Whenever brewing up a version of horchata, remember, never use instant rice to gain that white rice flavor. As I’ve learned, the real long grained stuff is necessary. That is, unless a pile of goop is the tasty goal for a drink. If not privileged enough to enjoy grandma’s agua de horchata frequently, make a point to go out and find this tasty treat around town. San Antonio is a fine place to fine this culturally adept drink.

A carton of the Original Kern's Horchata from HEB beside a glass of homemade agua de horchata. photo by Zach Royston

The traditional Horchata, known as ‘rice water’ in the Americas, has been an ideal tropical drink throughout the millenniums. In ancient Arabian societies, places like Egypt and Sudan used the chufa nut instead of rice to mix the flavor. The effects are the same, this largely domesticated crop has always been known as a delicious drink.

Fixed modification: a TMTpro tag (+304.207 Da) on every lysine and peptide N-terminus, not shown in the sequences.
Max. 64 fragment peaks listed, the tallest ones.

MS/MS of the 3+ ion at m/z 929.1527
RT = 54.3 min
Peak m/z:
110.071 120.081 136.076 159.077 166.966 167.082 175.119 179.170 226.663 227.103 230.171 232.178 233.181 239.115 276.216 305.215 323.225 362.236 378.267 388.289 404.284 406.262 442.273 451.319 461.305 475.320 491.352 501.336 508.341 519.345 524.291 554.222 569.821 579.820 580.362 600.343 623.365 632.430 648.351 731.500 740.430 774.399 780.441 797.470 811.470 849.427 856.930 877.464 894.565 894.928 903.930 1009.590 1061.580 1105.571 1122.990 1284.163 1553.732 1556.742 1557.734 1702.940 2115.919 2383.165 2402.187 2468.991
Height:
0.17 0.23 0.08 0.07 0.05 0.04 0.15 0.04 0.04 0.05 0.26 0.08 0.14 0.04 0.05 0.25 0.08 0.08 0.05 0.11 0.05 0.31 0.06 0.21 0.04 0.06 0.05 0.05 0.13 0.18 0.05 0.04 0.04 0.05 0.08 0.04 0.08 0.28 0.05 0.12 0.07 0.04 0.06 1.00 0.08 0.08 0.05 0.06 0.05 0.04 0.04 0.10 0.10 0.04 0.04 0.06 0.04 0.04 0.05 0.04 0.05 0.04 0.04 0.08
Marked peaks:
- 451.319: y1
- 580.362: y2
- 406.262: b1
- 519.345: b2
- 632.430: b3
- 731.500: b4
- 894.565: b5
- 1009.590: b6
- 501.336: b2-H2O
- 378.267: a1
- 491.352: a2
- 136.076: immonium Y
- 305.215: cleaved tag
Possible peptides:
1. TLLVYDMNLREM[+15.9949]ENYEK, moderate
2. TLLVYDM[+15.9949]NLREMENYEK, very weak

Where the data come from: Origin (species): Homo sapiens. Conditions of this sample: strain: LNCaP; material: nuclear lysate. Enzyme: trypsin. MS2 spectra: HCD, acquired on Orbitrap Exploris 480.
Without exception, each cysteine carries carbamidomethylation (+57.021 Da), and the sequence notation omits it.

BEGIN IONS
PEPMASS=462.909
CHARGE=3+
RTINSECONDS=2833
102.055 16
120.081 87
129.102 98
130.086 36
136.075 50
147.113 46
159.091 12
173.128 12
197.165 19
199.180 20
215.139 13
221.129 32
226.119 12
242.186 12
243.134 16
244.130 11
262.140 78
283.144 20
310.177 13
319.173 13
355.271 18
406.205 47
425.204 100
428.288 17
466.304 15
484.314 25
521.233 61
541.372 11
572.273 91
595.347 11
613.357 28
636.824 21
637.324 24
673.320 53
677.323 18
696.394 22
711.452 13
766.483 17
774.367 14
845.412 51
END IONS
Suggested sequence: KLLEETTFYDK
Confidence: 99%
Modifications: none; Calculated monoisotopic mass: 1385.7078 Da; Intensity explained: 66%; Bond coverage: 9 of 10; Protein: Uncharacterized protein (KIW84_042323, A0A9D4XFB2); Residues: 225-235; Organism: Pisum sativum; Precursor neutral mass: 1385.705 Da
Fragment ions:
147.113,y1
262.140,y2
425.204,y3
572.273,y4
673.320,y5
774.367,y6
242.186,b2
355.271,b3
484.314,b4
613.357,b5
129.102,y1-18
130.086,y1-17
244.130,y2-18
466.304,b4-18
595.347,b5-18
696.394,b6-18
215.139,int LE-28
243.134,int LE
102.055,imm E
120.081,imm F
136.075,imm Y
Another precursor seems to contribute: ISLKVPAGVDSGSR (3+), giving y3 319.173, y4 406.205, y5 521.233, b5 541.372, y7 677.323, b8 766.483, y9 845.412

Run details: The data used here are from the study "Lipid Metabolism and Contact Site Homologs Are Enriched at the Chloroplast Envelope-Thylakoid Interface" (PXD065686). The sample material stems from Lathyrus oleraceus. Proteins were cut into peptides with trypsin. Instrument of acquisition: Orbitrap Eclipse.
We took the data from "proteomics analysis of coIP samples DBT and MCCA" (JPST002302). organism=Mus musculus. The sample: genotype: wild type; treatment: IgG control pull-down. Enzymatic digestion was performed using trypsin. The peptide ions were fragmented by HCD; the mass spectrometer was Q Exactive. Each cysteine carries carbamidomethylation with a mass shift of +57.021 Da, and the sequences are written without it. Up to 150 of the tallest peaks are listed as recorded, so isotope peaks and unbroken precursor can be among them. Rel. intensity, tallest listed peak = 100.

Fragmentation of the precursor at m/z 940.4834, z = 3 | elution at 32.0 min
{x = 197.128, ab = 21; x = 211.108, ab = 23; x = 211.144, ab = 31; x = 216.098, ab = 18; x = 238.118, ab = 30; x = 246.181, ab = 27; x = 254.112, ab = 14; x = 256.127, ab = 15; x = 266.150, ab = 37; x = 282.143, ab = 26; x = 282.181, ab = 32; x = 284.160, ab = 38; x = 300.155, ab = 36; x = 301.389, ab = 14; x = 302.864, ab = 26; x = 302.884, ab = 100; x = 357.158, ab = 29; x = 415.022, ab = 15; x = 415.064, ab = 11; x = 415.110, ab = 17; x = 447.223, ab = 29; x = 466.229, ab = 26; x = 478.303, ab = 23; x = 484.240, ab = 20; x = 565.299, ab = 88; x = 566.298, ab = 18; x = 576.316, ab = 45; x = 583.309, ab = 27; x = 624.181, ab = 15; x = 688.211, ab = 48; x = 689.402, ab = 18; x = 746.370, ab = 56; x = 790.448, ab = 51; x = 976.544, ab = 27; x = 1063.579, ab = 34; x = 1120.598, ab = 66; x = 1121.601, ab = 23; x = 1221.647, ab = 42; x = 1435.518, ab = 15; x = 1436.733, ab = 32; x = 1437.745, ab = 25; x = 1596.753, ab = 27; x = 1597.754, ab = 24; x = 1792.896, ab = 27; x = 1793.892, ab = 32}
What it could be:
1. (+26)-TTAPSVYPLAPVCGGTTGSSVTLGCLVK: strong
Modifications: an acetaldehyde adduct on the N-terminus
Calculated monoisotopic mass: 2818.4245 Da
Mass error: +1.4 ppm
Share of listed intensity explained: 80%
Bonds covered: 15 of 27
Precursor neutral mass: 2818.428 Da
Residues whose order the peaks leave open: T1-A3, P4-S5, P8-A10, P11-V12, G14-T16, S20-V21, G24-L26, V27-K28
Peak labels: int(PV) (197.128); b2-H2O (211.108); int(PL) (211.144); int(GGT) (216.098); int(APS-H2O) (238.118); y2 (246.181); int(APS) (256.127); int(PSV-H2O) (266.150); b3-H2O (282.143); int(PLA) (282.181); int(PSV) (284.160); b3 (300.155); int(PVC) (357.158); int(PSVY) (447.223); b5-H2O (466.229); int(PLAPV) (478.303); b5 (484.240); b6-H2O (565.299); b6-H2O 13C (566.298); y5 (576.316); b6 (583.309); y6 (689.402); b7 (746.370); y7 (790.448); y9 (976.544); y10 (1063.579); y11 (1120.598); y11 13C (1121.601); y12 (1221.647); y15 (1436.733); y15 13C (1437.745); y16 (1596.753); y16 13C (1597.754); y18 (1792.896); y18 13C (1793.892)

Most rice water recipes are compromised of milk, rice, water, sugar and almost certainly cinnamon. If cavalier enough to bake, this shake can be made with a little effort and time that will surely be enjoyed.

If you’ve no time or place to mix it up a batch, a great place to try an horchata shake might be from your local HEB, where they sell it by the carton, or at a restaurant like The Beverage Bar on Thousand Oaks. Combining their spices thoroughly, the agua de horchata is a great choice at this drink shoppe.

Print Friendly, PDF & Email

About zach-royston

I'm Zach Royston and this year I am a senior at MacArthur High. I enjoy playing soccer, making music and using the English language.

Leave a Reply

Your email address will not be published. Required fields are marked *